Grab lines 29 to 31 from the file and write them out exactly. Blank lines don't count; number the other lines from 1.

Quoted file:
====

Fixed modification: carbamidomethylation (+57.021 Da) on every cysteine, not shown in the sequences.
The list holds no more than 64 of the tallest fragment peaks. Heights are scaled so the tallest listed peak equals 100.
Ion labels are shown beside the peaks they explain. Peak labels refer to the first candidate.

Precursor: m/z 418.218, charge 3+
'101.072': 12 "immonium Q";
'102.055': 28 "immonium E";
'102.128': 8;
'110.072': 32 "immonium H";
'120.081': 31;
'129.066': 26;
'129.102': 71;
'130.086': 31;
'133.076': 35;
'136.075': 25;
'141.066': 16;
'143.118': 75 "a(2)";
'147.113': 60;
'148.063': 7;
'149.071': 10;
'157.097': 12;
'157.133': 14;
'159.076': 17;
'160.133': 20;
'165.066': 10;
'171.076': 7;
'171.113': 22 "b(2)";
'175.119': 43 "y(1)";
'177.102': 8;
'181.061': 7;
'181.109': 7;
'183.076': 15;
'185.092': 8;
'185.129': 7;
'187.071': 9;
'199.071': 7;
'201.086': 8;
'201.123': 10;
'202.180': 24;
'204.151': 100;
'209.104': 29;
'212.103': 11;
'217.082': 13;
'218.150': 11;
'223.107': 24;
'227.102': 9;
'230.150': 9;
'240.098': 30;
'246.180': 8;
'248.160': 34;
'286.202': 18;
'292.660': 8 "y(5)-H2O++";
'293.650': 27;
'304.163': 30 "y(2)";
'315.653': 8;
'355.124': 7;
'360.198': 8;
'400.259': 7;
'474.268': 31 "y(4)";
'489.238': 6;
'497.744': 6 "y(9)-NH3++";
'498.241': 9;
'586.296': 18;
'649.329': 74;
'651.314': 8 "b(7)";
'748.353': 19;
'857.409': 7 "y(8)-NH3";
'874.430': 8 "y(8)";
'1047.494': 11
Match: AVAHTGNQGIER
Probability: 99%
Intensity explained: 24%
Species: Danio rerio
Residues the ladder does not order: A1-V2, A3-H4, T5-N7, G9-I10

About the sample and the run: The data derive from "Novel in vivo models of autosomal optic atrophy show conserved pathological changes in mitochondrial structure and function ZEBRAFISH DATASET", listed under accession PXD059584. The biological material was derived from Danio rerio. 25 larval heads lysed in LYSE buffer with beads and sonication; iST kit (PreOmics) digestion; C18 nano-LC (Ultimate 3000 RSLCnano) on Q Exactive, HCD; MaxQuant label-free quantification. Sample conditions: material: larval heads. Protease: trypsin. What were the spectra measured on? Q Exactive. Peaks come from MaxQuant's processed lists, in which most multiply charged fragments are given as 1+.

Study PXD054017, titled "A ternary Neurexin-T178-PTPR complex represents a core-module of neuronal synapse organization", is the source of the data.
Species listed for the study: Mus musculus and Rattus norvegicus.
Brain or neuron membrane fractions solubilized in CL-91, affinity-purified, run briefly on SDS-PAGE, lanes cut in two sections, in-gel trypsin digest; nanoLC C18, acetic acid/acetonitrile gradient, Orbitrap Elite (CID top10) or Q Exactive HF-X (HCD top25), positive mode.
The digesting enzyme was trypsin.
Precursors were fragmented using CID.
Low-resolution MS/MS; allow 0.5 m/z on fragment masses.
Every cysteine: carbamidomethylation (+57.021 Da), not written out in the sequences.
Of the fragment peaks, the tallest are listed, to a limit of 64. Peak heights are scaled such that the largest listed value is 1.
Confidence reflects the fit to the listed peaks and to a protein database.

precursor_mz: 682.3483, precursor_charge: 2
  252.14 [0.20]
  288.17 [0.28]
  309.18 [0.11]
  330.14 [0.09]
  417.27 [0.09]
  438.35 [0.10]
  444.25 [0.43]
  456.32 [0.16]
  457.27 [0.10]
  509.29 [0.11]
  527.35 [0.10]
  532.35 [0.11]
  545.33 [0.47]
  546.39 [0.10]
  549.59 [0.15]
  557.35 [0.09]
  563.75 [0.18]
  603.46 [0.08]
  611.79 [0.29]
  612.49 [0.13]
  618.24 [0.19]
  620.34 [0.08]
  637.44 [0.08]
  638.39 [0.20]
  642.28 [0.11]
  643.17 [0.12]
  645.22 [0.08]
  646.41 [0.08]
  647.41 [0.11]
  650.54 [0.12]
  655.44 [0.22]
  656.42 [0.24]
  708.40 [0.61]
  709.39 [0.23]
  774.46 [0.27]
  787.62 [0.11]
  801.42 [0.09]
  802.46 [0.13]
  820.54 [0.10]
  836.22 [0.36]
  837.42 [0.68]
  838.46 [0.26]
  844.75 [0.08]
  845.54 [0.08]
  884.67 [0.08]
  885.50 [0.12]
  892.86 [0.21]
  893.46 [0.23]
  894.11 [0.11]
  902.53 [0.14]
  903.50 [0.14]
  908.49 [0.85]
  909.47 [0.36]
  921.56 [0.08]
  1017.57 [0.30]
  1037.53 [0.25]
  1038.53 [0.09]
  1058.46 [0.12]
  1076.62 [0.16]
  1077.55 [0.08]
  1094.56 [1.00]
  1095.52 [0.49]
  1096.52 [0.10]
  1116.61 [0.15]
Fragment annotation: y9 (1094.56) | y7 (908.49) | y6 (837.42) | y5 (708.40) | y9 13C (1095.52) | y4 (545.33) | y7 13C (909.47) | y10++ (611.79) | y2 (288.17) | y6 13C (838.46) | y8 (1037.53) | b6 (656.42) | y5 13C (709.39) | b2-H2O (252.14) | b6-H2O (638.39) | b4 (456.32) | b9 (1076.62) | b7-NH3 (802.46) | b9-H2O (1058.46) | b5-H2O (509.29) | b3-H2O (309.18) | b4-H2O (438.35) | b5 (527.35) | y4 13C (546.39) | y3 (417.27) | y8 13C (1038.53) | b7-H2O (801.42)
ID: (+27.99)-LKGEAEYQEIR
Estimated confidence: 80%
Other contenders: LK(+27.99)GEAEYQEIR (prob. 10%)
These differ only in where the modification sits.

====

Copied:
'181.061': 7;
'181.109': 7;
'183.076': 15;